Because sometimes things don’t go as planned.

This week brings us to the fourth part of Self Defense 101. Previously we looked at the importance of awareness, knowing the risks, and avoiding potentially dangerous situations. We discussed how we can further reduce our risk by communicating to predators (bullies, muggers, etc.) that we’re not to be trifled with. Additionally we covered how to use our breathing to help deal with the stress of confrontation. When our efforts to avoid confrontation have failed, we’ve reached a juncture where it’s time to take action.

The action we take will vary as the circumstances of each incident are unique. The level of threat plays a large role in what that response should/must be, while on the other side of the equation, our individual circumstances dictate the tools at our disposal. For example, a child dealing with a bully on the playground has a slightly different set of rules to play by, as well as other available resources, then does a woman being accosted in a shopping mall parking lot.

If the opportunity exists, the best option is always the same: LEAVE! Run if you have to. Unless you’re trapped, or have others to defend, it is always better to leave the scene on your own terms. For children, find someone of authority; a teacher, yard duty, police officer, store clerk, etc. In all situations, remember that well-lit areas with lots of people mean plenty of unwanted witnesses for the predator.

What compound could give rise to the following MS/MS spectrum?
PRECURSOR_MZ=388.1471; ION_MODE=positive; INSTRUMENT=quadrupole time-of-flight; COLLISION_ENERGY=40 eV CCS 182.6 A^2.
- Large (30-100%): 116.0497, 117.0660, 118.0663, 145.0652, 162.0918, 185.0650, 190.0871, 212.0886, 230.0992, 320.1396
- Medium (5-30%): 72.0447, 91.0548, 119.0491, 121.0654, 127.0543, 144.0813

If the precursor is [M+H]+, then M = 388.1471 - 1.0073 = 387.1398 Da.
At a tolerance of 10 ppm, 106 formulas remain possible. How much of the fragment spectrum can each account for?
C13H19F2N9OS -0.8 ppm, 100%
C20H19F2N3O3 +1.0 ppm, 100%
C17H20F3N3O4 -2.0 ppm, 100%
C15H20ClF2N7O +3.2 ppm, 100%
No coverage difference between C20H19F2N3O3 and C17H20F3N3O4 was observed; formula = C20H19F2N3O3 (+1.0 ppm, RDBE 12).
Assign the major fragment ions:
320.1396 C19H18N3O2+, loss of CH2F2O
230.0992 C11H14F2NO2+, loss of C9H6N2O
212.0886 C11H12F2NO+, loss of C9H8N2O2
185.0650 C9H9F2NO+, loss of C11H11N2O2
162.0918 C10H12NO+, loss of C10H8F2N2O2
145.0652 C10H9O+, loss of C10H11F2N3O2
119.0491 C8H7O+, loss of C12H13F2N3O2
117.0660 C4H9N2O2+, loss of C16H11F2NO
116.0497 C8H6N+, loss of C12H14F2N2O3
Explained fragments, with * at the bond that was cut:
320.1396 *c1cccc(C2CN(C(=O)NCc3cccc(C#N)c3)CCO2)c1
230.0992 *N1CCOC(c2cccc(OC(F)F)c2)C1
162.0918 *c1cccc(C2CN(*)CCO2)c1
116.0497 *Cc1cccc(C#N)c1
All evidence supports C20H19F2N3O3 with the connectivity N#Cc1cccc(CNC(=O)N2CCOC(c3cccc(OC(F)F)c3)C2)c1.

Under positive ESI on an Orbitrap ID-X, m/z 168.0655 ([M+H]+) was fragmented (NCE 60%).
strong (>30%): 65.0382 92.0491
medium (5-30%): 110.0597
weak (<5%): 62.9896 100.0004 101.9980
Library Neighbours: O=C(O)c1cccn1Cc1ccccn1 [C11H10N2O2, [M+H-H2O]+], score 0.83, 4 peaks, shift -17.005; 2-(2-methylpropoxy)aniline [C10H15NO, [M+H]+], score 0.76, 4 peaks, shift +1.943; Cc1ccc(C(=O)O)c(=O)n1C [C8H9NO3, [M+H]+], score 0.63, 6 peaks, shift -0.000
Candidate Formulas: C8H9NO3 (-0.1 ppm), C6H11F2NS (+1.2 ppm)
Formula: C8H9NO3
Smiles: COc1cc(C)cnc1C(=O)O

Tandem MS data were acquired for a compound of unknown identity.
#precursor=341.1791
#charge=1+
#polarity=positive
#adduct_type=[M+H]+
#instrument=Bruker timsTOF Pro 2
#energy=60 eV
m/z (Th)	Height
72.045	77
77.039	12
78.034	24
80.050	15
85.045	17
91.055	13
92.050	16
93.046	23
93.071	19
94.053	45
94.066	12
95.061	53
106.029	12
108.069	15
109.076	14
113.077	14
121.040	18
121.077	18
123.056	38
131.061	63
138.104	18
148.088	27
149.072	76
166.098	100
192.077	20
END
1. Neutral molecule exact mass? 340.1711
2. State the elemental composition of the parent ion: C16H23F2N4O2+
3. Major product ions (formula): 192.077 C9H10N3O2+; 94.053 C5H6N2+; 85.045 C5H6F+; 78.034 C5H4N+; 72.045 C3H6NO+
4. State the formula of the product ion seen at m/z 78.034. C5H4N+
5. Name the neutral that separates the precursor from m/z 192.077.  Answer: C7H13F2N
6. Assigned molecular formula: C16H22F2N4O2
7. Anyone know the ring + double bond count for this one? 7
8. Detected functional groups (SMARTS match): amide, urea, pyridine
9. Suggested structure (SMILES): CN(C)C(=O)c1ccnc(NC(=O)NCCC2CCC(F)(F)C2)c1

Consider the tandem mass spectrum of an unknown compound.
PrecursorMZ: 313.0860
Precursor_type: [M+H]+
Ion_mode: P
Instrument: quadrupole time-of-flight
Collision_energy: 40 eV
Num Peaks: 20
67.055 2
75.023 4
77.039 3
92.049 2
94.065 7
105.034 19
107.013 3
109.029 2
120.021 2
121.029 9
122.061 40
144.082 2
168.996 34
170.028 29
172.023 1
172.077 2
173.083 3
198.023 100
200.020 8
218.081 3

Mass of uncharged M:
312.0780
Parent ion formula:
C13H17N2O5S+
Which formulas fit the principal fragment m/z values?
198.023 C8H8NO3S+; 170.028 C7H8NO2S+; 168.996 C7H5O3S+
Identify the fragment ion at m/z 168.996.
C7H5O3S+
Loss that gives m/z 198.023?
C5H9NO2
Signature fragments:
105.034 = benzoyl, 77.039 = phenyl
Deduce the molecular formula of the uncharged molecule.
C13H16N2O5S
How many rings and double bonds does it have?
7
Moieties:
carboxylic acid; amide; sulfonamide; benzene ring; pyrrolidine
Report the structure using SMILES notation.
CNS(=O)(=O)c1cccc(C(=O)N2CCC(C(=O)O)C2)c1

Finally, when the aforementioned forms of physical and verbal communication have failed, and escape isn’t an option, the tone has to shift from trying to avoid and defuse the situation to stopping it. The more calming requests must change to definitive demands. A strong stance, with hands up and palms open,  communicates that a person doesn’t want trouble, but will defend themselves. A loud “NO,” or “BACK OFF,” has the added benefit of potentially drawing the attention of others who can assist. (It’s been suggested to yell “FIRE,” as this tends to be a real attention getter)


In the end, it all comes down to preparation. Have you thought about your game plan? Have you rehearsed/practiced it? What about the actual physical skills of defense? If one has done everything correctly, the odds of ever experiencing a violent encounter can be greatly reduced. Just like a fire extinguisher collecting dust in the kitchen cupboard, with diligence and proper preparation, it will likely never be used.

In the off-chance there’s a grease fire, however, you’ll be glad it’s there.

See you on the mats!